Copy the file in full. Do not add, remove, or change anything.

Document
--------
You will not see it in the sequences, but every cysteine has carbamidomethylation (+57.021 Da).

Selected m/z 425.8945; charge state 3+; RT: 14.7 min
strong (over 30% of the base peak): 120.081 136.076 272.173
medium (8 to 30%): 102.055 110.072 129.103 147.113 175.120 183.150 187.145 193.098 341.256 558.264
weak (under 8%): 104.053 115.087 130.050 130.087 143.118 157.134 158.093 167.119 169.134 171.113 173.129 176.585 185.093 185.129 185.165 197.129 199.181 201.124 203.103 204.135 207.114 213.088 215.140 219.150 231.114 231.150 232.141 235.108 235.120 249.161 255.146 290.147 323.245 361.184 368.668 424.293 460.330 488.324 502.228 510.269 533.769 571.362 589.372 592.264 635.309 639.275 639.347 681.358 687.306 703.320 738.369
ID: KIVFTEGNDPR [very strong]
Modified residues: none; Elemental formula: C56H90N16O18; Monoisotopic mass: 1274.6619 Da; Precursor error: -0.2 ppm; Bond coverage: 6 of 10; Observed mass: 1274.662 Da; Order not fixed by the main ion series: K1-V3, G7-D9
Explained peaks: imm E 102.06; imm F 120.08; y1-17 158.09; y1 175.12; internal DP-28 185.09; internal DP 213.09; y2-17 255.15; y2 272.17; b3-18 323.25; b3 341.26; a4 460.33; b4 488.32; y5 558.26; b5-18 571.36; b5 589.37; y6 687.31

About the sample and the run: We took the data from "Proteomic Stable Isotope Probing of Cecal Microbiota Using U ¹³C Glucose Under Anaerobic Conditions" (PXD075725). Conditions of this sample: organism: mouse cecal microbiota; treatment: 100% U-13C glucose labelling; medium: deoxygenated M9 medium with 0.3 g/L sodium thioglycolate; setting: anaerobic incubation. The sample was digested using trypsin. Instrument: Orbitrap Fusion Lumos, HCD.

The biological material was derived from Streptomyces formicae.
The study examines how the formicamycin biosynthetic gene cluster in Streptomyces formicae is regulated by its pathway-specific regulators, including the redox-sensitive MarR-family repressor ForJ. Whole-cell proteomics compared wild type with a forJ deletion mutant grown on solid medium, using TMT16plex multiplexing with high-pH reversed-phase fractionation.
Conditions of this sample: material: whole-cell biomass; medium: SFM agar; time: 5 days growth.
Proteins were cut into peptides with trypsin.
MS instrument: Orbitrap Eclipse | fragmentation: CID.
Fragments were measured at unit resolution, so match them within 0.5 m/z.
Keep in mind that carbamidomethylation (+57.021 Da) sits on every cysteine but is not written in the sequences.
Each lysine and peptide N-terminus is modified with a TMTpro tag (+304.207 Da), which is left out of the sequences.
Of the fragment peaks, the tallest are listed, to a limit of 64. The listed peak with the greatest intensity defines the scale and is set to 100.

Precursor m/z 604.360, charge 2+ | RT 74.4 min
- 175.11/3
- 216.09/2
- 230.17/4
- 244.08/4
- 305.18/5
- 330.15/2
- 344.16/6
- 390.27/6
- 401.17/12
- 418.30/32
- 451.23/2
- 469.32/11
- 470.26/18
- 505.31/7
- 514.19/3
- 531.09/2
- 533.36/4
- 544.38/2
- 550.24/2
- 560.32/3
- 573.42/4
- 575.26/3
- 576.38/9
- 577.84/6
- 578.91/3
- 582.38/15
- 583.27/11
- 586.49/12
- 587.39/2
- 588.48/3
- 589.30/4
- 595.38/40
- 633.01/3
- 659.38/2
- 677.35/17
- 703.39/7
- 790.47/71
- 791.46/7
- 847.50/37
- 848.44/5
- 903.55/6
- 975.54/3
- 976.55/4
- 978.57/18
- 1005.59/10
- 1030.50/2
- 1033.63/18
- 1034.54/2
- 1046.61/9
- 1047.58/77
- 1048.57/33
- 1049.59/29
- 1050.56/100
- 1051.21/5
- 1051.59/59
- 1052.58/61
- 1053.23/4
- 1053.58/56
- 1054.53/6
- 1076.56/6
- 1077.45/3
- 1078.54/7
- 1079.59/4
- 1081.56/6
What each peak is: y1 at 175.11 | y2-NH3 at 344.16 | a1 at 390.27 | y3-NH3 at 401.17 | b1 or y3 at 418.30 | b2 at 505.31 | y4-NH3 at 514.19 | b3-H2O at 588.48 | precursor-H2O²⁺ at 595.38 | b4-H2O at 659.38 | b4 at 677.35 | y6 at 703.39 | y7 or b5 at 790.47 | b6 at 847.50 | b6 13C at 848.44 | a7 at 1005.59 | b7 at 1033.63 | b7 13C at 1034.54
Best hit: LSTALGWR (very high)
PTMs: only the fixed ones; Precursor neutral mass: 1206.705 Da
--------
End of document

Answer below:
You will not see it in the sequences, but every cysteine has carbamidomethylation (+57.021 Da).

Selected m/z 425.8945; charge state 3+; RT: 14.7 min
strong (over 30% of the base peak): 120.081 136.076 272.173
medium (8 to 30%): 102.055 110.072 129.103 147.113 175.120 183.150 187.145 193.098 341.256 558.264
weak (under 8%): 104.053 115.087 130.050 130.087 143.118 157.134 158.093 167.119 169.134 171.113 173.129 176.585 185.093 185.129 185.165 197.129 199.181 201.124 203.103 204.135 207.114 213.088 215.140 219.150 231.114 231.150 232.141 235.108 235.120 249.161 255.146 290.147 323.245 361.184 368.668 424.293 460.330 488.324 502.228 510.269 533.769 571.362 589.372 592.264 635.309 639.275 639.347 681.358 687.306 703.320 738.369
ID: KIVFTEGNDPR [very strong]
Modified residues: none; Elemental formula: C56H90N16O18; Monoisotopic mass: 1274.6619 Da; Precursor error: -0.2 ppm; Bond coverage: 6 of 10; Observed mass: 1274.662 Da; Order not fixed by the main ion series: K1-V3, G7-D9
Explained peaks: imm E 102.06; imm F 120.08; y1-17 158.09; y1 175.12; internal DP-28 185.09; internal DP 213.09; y2-17 255.15; y2 272.17; b3-18 323.25; b3 341.26; a4 460.33; b4 488.32; y5 558.26; b5-18 571.36; b5 589.37; y6 687.31

About the sample and the run: We took the data from "Proteomic Stable Isotope Probing of Cecal Microbiota Using U ¹³C Glucose Under Anaerobic Conditions" (PXD075725). Conditions of this sample: organism: mouse cecal microbiota; treatment: 100% U-13C glucose labelling; medium: deoxygenated M9 medium with 0.3 g/L sodium thioglycolate; setting: anaerobic incubation. The sample was digested using trypsin. Instrument: Orbitrap Fusion Lumos, HCD.

The biological material was derived from Streptomyces formicae.
The study examines how the formicamycin biosynthetic gene cluster in Streptomyces formicae is regulated by its pathway-specific regulators, including the redox-sensitive MarR-family repressor ForJ. Whole-cell proteomics compared wild type with a forJ deletion mutant grown on solid medium, using TMT16plex multiplexing with high-pH reversed-phase fractionation.
Conditions of this sample: material: whole-cell biomass; medium: SFM agar; time: 5 days growth.
Proteins were cut into peptides with trypsin.
MS instrument: Orbitrap Eclipse | fragmentation: CID.
Fragments were measured at unit resolution, so match them within 0.5 m/z.
Keep in mind that carbamidomethylation (+57.021 Da) sits on every cysteine but is not written in the sequences.
Each lysine and peptide N-terminus is modified with a TMTpro tag (+304.207 Da), which is left out of the sequences.
Of the fragment peaks, the tallest are listed, to a limit of 64. The listed peak with the greatest intensity defines the scale and is set to 100.

Precursor m/z 604.360, charge 2+ | RT 74.4 min
- 175.11/3
- 216.09/2
- 230.17/4
- 244.08/4
- 305.18/5
- 330.15/2
- 344.16/6
- 390.27/6
- 401.17/12
- 418.30/32
- 451.23/2
- 469.32/11
- 470.26/18
- 505.31/7
- 514.19/3
- 531.09/2
- 533.36/4
- 544.38/2
- 550.24/2
- 560.32/3
- 573.42/4
- 575.26/3
- 576.38/9
- 577.84/6
- 578.91/3
- 582.38/15
- 583.27/11
- 586.49/12
- 587.39/2
- 588.48/3
- 589.30/4
- 595.38/40
- 633.01/3
- 659.38/2
- 677.35/17
- 703.39/7
- 790.47/71
- 791.46/7
- 847.50/37
- 848.44/5
- 903.55/6
- 975.54/3
- 976.55/4
- 978.57/18
- 1005.59/10
- 1030.50/2
- 1033.63/18
- 1034.54/2
- 1046.61/9
- 1047.58/77
- 1048.57/33
- 1049.59/29
- 1050.56/100
- 1051.21/5
- 1051.59/59
- 1052.58/61
- 1053.23/4
- 1053.58/56
- 1054.53/6
- 1076.56/6
- 1077.45/3
- 1078.54/7
- 1079.59/4
- 1081.56/6
What each peak is: y1 at 175.11 | y2-NH3 at 344.16 | a1 at 390.27 | y3-NH3 at 401.17 | b1 or y3 at 418.30 | b2 at 505.31 | y4-NH3 at 514.19 | b3-H2O at 588.48 | precursor-H2O²⁺ at 595.38 | b4-H2O at 659.38 | b4 at 677.35 | y6 at 703.39 | y7 or b5 at 790.47 | b6 at 847.50 | b6 13C at 848.44 | a7 at 1005.59 | b7 at 1033.63 | b7 13C at 1034.54
Best hit: LSTALGWR (very high)
PTMs: only the fixed ones; Precursor neutral mass: 1206.705 Da